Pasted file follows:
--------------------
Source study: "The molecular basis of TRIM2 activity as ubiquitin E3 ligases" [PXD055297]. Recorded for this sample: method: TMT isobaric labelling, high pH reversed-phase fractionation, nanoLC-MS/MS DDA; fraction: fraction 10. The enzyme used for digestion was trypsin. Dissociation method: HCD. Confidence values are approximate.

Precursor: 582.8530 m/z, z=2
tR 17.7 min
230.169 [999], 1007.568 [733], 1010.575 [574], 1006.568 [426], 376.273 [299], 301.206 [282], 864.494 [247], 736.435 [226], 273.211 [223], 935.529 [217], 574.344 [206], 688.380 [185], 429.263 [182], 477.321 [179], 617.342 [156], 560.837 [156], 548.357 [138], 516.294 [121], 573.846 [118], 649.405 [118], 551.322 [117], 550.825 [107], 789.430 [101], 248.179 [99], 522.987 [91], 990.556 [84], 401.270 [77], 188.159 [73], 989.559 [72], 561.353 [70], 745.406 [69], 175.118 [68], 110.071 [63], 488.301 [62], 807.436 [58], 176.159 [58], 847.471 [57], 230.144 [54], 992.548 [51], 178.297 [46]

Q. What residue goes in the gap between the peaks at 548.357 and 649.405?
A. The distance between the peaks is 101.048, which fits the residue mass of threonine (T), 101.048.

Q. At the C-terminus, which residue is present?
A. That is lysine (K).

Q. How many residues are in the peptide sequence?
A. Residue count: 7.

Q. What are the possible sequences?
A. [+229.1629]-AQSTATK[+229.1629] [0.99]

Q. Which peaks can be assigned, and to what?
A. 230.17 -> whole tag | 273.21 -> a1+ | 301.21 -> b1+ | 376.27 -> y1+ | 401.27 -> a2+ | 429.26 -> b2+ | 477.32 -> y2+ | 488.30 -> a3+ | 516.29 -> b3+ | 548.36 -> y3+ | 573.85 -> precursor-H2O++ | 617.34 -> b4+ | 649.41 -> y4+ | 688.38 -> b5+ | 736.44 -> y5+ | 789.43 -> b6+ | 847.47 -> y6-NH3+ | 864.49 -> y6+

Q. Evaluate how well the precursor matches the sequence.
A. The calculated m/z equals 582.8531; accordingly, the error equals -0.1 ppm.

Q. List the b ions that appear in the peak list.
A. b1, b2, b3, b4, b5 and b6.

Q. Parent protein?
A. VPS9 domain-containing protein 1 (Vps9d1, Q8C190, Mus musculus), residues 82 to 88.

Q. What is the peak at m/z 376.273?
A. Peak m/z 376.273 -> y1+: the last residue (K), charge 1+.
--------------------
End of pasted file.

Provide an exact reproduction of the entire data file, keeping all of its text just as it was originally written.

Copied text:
Source study: "The molecular basis of TRIM2 activity as ubiquitin E3 ligases" [PXD055297]. Recorded for this sample: method: TMT isobaric labelling, high pH reversed-phase fractionation, nanoLC-MS/MS DDA; fraction: fraction 10. The enzyme used for digestion was trypsin. Dissociation method: HCD. Confidence values are approximate.

Precursor: 582.8530 m/z, z=2
tR 17.7 min
230.169 [999], 1007.568 [733], 1010.575 [574], 1006.568 [426], 376.273 [299], 301.206 [282], 864.494 [247], 736.435 [226], 273.211 [223], 935.529 [217], 574.344 [206], 688.380 [185], 429.263 [182], 477.321 [179], 617.342 [156], 560.837 [156], 548.357 [138], 516.294 [121], 573.846 [118], 649.405 [118], 551.322 [117], 550.825 [107], 789.430 [101], 248.179 [99], 522.987 [91], 990.556 [84], 401.270 [77], 188.159 [73], 989.559 [72], 561.353 [70], 745.406 [69], 175.118 [68], 110.071 [63], 488.301 [62], 807.436 [58], 176.159 [58], 847.471 [57], 230.144 [54], 992.548 [51], 178.297 [46]

Q. What residue goes in the gap between the peaks at 548.357 and 649.405?
A. The distance between the peaks is 101.048, which fits the residue mass of threonine (T), 101.048.

Q. At the C-terminus, which residue is present?
A. That is lysine (K).

Q. How many residues are in the peptide sequence?
A. Residue count: 7.

Q. What are the possible sequences?
A. [+229.1629]-AQSTATK[+229.1629] [0.99]

Q. Which peaks can be assigned, and to what?
A. 230.17 -> whole tag | 273.21 -> a1+ | 301.21 -> b1+ | 376.27 -> y1+ | 401.27 -> a2+ | 429.26 -> b2+ | 477.32 -> y2+ | 488.30 -> a3+ | 516.29 -> b3+ | 548.36 -> y3+ | 573.85 -> precursor-H2O++ | 617.34 -> b4+ | 649.41 -> y4+ | 688.38 -> b5+ | 736.44 -> y5+ | 789.43 -> b6+ | 847.47 -> y6-NH3+ | 864.49 -> y6+

Q. Evaluate how well the precursor matches the sequence.
A. The calculated m/z equals 582.8531; accordingly, the error equals -0.1 ppm.

Q. List the b ions that appear in the peak list.
A. b1, b2, b3, b4, b5 and b6.

Q. Parent protein?
A. VPS9 domain-containing protein 1 (Vps9d1, Q8C190, Mus musculus), residues 82 to 88.

Q. What is the peak at m/z 376.273?
A. Peak m/z 376.273 -> y1+: the last residue (K), charge 1+.